- Increase mind and muscle connection – Go through your normal progression of exercises and focus on the major muscle groups involved. Notice any imbalances. Increasing the efficiency of your movement can prove to be a challenge even without added weight. For further reading about mind-muscle connection click here.
- Dial in your nutrition – Focus on efficiency. Maintain a healthy immune system and the results you’ve worked so hard to achieve by giving your body what it needs. Keep it simple and aim to get 1.2-2.2g/kg of quality protein (with an emphasis on leucine), eat your green veggies, and add some color to your plate. Try some new recipes or cutting down on meal prep time. If your access is restricted to fresh produce this may be a good time to try out the Gnarly Performance Greens.
Resilience is one of the most important qualities of an athlete. Shifting your attention to what you have and what you can do now will prove to be a better use of your time. Then when you’re released back into the wild, you’ll be able to say that you’ve come out of quarantine with skills you may not have focused on otherwise.
Step Three – Get your head back in the game
Now that you know what tools you have to work with, it’s time to get refocused. Before speeding into a fresh cycle of training, or the newest live IG workout, pause to set your intention and focus. It’s important to have a clear vision for what you want out of your training. One of the best ways to do this is through visualizing with a “life in the future” drill. You can do this with the following 4 step process:
- First, identify your new goal (Notice I didn’t say a new dream). What would you like to accomplish in the next 3-6 months? What is the best outcome you could imagine? How does this relate to your strengths, core values, and dreams?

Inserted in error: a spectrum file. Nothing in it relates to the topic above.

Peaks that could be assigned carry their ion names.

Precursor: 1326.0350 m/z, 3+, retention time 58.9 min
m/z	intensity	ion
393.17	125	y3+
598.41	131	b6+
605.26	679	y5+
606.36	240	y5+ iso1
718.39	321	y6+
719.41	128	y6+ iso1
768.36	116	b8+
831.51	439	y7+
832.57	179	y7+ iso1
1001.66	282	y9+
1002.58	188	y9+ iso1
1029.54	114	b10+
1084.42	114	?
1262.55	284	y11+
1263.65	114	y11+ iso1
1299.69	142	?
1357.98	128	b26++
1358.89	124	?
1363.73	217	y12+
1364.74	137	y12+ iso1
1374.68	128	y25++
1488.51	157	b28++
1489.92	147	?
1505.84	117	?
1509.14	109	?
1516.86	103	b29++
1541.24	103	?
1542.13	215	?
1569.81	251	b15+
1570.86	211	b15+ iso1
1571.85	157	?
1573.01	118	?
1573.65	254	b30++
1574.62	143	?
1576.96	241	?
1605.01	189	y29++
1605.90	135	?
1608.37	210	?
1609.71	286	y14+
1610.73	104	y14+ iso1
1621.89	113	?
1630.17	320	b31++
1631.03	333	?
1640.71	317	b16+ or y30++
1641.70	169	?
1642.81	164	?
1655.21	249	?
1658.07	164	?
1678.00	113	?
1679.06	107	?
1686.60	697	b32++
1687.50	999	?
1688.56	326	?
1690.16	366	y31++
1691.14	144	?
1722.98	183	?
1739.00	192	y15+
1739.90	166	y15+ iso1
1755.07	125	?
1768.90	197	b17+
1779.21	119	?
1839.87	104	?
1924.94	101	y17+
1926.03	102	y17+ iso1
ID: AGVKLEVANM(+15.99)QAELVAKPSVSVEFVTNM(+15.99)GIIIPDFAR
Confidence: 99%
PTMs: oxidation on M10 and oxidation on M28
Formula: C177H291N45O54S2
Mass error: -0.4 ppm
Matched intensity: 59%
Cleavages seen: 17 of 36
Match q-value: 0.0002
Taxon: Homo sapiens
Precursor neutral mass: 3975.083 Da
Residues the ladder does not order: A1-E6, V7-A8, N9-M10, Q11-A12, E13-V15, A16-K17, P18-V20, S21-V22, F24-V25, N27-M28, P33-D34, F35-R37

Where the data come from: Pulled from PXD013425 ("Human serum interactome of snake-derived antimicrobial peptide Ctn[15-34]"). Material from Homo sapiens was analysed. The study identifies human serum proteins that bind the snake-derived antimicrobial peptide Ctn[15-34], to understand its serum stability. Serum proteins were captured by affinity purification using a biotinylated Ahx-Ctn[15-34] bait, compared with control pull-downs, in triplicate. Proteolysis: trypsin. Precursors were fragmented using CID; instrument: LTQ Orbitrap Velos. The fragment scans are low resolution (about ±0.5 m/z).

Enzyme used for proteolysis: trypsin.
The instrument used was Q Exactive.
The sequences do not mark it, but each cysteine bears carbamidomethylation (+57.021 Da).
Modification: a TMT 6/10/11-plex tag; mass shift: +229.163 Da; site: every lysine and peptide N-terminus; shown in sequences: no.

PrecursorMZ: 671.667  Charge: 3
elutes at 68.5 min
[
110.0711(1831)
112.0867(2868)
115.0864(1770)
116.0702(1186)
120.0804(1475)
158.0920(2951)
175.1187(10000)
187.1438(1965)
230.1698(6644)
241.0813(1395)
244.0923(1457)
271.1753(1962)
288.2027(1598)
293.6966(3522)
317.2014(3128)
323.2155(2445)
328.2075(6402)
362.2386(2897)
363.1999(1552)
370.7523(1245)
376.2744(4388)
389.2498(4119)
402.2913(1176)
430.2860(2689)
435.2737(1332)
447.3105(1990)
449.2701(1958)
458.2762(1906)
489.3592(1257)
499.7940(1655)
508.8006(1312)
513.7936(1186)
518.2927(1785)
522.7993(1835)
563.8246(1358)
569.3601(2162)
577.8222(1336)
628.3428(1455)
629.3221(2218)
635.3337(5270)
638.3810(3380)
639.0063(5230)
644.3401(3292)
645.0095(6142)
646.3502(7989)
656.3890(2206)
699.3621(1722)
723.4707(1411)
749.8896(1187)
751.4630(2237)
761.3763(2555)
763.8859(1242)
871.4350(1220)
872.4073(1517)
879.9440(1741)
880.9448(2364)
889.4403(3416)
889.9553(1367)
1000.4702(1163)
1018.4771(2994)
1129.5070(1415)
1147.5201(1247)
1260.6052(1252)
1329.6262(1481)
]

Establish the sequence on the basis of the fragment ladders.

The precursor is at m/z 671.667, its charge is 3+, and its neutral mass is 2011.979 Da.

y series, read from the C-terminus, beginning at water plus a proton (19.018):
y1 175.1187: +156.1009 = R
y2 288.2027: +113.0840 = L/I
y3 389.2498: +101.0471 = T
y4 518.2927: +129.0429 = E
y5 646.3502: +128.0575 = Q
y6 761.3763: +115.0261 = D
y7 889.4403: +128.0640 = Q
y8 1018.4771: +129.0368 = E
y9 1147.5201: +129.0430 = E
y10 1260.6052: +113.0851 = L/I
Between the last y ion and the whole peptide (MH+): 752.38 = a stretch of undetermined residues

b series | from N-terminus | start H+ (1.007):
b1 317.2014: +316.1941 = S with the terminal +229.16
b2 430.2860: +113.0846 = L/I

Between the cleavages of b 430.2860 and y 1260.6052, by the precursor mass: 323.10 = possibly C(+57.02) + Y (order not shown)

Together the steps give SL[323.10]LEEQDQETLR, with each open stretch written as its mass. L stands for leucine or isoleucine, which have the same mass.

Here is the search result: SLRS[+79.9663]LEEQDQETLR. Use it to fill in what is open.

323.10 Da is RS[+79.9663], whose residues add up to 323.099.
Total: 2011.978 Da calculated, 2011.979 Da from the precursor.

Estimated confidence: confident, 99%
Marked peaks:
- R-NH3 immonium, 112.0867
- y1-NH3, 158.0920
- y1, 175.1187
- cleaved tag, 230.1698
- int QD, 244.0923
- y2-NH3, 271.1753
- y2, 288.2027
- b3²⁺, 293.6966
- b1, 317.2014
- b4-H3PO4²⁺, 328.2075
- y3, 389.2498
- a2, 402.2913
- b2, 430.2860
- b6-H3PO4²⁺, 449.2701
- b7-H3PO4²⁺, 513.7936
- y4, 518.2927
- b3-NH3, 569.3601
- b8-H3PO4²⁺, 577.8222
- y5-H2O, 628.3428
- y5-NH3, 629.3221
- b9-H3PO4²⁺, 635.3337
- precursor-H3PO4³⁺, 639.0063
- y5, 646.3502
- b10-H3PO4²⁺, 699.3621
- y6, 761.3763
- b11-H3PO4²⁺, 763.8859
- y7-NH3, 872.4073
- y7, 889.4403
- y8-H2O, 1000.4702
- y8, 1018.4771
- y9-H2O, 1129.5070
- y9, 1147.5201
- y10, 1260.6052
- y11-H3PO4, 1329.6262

- Second, visualize accomplishing your goal. Describe what it would feel like, look like, and what would change for you upon the completion of your goal. Now visualize what would happen if you do not achieve your goal? How would you feel?
- Third, visualize the details. Imagine what it took to get there. Who were you with? What were you enjoying? What resources did you use?
- Fourth, work backwards. Start from the end result and fill in the gaps. What would need to happen on a monthly and weekly basis for you to accomplish this goal?
You can still chase your dreams with a little creativity, perseverance, and determination. Using visualization techniques can help you receive clarity in your next steps, and keep your fire alive when the four corners of your quaran-training room seem to be closing in.
While quaran-training and isolation can leave the stoke tank low for the mountain athlete, I believe we can still build steam towards our dreams during this waiting period. Now is the time to fine tune, arguably the most important attribute of an athlete, resilience. Each day we are able to make headway towards our dreams. We just need to let it out, focus on what we can control, and get our heads back in the game. This decade is just getting started. COVID-19 can’t cancel your dreams, it can only delay them for a while.